- Depressing the middle pedal couples the upper manual with the lower, allowing octave intervals to be played on single keys of the lower manual.
- By playing on alternate keyboards, very wide intervallic leaps can be made with extreme rapidity and unfailing accuracy.
- Chords can be created whose range and texture extend well beyond that available with the normal stretch of the hand.
- Sliding the finger along the raised back edge of the lower manual keys enables a rapid chromatic glissando to be played. The chromatic nature and speed of this glissando cannot be achieved on a conventional piano keyboard.
- Because the back edge of the lower manual naturals (‘white’ keys) is raised to the same height as the lower manual sharps (‘black’ keys), variation in the dynamic of the chromatic glissando can be achieved with astonishing ease.
During the past 300 years, the design of the piano has been subject to constant experimentation and innovation.
Emanuel Moór (1863-1931) invented the double manual ‘duplex-coupler’ piano in 1920. Subsequently, the instrument had a brief vogue from the 1920s to the 1940s. At the time of its invention, it was passionately regarded as the next logical and exciting step in the development of the piano. During World War II, the factory in Berlin in which Moór’s action was manufactured was destroyed, ending the production of Moór’s remarkable and innovative mechanism.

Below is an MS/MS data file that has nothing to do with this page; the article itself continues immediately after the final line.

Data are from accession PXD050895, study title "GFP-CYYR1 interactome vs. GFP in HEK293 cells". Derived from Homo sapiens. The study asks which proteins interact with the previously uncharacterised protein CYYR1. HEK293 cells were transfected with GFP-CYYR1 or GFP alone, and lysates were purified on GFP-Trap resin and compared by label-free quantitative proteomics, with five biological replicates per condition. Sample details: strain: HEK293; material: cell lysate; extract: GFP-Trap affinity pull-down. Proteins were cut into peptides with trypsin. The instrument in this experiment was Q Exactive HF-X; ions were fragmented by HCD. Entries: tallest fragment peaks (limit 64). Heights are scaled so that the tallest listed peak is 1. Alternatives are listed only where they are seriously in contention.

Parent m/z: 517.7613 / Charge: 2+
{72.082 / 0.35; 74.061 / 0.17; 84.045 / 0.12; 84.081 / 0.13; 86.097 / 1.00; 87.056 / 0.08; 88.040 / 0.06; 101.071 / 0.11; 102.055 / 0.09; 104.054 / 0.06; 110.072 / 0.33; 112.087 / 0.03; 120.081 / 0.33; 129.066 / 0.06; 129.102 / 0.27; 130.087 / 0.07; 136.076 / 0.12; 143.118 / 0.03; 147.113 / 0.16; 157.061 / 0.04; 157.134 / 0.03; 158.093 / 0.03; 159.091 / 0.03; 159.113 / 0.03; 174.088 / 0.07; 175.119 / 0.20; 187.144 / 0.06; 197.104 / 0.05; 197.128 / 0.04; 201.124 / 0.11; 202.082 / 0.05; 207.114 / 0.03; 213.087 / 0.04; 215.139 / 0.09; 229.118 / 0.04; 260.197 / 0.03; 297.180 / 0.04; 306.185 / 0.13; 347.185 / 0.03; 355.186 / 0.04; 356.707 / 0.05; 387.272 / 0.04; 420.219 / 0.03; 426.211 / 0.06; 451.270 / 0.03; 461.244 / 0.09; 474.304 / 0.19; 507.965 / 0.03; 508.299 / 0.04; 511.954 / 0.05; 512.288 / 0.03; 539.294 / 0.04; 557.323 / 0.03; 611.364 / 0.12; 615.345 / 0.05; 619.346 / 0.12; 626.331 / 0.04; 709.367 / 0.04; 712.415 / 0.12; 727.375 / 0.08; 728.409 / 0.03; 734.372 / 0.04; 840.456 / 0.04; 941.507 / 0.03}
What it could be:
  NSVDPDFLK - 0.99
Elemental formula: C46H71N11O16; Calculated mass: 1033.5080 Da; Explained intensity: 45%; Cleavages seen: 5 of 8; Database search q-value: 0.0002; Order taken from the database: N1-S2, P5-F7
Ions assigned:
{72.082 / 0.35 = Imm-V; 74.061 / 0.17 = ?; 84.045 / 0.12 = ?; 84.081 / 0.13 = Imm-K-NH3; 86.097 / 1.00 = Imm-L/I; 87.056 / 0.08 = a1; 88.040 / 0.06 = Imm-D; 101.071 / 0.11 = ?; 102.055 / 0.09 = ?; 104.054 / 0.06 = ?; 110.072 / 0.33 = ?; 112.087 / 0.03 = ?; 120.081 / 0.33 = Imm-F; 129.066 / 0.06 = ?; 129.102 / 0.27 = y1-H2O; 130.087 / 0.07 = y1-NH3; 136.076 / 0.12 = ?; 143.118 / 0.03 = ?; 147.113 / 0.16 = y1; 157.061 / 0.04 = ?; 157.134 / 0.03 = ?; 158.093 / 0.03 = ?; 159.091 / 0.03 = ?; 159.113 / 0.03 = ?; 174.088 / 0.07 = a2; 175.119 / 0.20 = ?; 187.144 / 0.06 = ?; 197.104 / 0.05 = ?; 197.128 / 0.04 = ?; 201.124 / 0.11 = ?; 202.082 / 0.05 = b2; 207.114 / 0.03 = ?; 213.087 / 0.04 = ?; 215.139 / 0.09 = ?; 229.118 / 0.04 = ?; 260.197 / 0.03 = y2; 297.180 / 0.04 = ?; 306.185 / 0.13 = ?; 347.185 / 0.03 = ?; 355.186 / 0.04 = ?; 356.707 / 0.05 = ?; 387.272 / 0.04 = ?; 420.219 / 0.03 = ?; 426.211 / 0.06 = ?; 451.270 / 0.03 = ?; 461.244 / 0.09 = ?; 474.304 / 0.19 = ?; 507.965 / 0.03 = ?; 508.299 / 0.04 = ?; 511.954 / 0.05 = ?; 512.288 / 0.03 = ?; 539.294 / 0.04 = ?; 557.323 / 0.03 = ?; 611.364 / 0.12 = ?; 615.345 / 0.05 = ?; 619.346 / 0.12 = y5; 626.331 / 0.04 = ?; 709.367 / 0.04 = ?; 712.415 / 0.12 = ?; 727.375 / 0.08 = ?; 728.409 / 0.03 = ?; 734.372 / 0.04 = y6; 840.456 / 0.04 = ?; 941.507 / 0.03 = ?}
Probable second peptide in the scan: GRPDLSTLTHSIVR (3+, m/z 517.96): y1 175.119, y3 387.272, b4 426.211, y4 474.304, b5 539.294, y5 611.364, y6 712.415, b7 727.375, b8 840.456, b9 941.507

The upper keyboard sounds an octave higher than the lower.
Moór’s action enables the player to execute several techniques that are not possible using a conventional piano keyboard:
Significant piano-making firms such as, for example, Bösendorfer (in Vienna) and Bechstein (in Berlin) built grand pianos containing Emanuel Moór’s double-manual action. Luminaries such as Egon Petri, György Sándor and Bruno Walter enthusiastically endorsed Moór’s invention.
This piano is one of a handful of double-manual Moór instruments in the world. In the early-1930s, the master-teacher and virtuoso Winifred Burston brought this rare and extraordinary piano to Australia from Berlin. This instrument entered the collection of the ANU Keyboard Institute in 2005, on loan from Larry Sitsky.